The social media company said it was “compelled” by the Thai government to prevent users in Thailand accessing Royalist Marketplace — a group with 1 million members featuring posts about the Thai royal family. Facebook said the government had deemed the content “to be illegal.”
“Requests like this are severe, contravene international human rights law, and have a chilling effect on people’s ability to express themselves,” a Facebook spokesperson said in a statement to CNN Business. “We work to protect and defend the rights of all internet users and are preparing to legally challenge this request.”
Thailand’s Prime Minister Prayut Chan-o-cha on Tuesday defended the actions of the government in asking for the Royalist Marketplace to be blocked and threatening legal action.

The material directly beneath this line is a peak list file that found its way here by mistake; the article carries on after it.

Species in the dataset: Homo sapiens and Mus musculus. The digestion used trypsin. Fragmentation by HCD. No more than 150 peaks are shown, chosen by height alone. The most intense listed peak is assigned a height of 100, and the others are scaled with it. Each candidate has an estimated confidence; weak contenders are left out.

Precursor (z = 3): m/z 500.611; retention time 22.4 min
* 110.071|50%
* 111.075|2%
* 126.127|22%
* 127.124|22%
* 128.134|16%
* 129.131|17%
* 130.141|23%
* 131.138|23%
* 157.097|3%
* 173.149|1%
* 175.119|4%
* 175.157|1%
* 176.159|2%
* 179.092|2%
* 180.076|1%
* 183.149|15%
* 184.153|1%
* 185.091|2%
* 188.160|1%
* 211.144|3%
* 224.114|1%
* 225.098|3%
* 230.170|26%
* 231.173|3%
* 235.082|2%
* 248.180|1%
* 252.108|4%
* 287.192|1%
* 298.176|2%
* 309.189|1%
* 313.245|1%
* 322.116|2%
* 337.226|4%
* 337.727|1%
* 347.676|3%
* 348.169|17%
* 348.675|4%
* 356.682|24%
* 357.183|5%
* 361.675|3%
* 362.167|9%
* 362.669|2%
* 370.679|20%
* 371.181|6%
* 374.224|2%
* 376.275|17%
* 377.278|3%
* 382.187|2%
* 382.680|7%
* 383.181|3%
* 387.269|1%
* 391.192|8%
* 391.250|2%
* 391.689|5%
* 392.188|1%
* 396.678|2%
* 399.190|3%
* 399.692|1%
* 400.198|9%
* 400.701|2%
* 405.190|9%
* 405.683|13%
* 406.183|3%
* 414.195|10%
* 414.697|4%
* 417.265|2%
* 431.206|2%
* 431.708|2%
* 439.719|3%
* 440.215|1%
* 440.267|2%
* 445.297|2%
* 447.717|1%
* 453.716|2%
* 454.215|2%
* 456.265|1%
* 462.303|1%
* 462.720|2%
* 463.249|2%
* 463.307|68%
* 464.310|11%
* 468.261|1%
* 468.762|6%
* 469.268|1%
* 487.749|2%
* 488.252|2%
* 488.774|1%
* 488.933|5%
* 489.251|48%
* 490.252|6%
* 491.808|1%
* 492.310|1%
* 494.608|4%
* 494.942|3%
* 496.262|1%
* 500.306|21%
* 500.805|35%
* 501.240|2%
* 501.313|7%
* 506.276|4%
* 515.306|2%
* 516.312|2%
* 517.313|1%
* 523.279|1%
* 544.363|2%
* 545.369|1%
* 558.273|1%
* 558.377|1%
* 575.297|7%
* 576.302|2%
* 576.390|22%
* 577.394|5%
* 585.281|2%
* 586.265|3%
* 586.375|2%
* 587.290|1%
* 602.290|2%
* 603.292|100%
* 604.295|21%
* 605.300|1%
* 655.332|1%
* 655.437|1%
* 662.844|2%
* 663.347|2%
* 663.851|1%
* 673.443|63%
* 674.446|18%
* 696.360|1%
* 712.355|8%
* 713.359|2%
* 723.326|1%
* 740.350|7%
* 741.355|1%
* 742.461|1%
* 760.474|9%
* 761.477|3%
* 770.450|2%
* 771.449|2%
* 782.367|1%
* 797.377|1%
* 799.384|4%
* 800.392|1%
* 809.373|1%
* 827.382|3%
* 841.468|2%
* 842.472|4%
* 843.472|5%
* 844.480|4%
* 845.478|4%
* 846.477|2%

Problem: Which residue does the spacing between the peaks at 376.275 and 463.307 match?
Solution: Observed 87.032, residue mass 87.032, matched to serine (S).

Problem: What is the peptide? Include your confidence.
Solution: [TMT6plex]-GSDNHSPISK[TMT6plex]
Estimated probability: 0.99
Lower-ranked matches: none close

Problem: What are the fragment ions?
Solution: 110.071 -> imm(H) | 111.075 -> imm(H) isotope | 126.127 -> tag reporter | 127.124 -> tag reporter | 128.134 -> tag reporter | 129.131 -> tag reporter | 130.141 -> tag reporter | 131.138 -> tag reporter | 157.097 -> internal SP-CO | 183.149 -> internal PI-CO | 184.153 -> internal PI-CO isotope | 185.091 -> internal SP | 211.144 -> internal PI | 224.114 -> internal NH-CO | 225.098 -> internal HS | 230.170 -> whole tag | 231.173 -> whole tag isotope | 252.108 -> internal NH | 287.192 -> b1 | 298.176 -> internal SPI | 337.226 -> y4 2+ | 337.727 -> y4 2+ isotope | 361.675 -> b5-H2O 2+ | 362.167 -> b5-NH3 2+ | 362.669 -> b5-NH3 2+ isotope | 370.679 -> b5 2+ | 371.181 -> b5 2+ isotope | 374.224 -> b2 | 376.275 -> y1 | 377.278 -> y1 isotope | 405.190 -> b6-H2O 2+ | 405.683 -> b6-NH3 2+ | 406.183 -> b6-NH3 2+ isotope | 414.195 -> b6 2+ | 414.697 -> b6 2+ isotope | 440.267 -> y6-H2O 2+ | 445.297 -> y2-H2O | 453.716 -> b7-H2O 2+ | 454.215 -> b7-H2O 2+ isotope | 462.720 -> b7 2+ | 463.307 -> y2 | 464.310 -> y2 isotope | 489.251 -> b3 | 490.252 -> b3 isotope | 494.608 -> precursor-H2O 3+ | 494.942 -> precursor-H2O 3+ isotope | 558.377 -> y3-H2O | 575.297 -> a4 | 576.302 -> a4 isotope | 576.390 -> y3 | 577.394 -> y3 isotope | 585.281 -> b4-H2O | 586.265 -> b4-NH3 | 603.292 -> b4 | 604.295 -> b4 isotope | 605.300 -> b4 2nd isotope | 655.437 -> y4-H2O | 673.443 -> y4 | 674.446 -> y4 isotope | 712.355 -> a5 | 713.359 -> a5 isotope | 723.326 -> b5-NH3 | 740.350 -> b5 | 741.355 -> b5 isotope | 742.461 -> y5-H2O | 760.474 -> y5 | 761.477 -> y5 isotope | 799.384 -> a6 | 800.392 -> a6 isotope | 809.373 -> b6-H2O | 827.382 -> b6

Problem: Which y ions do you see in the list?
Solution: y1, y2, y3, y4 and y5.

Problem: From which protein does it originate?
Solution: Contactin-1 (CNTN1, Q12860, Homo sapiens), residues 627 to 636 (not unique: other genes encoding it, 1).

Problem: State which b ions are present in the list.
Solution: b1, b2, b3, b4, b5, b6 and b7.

“There is no such thing as special dictatorial power used in this case. The court’s order has been properly obtained,” Prayut said.
“Thailand has its own laws and everyone has to respect the laws of each country,” he added.
Royalist Marketplace was started by Pavin Chachavalpongpun, an exiled Thai dissident based in Japan. Pavin did not immediately respond to a request for comment from CNN, but told Reuters that Facebook was “cooperating with the authoritarian regime to obstruct democracy and cultivating authoritarianism in Thailand.”
— CNN’s Kocha Olarn contributed to this article.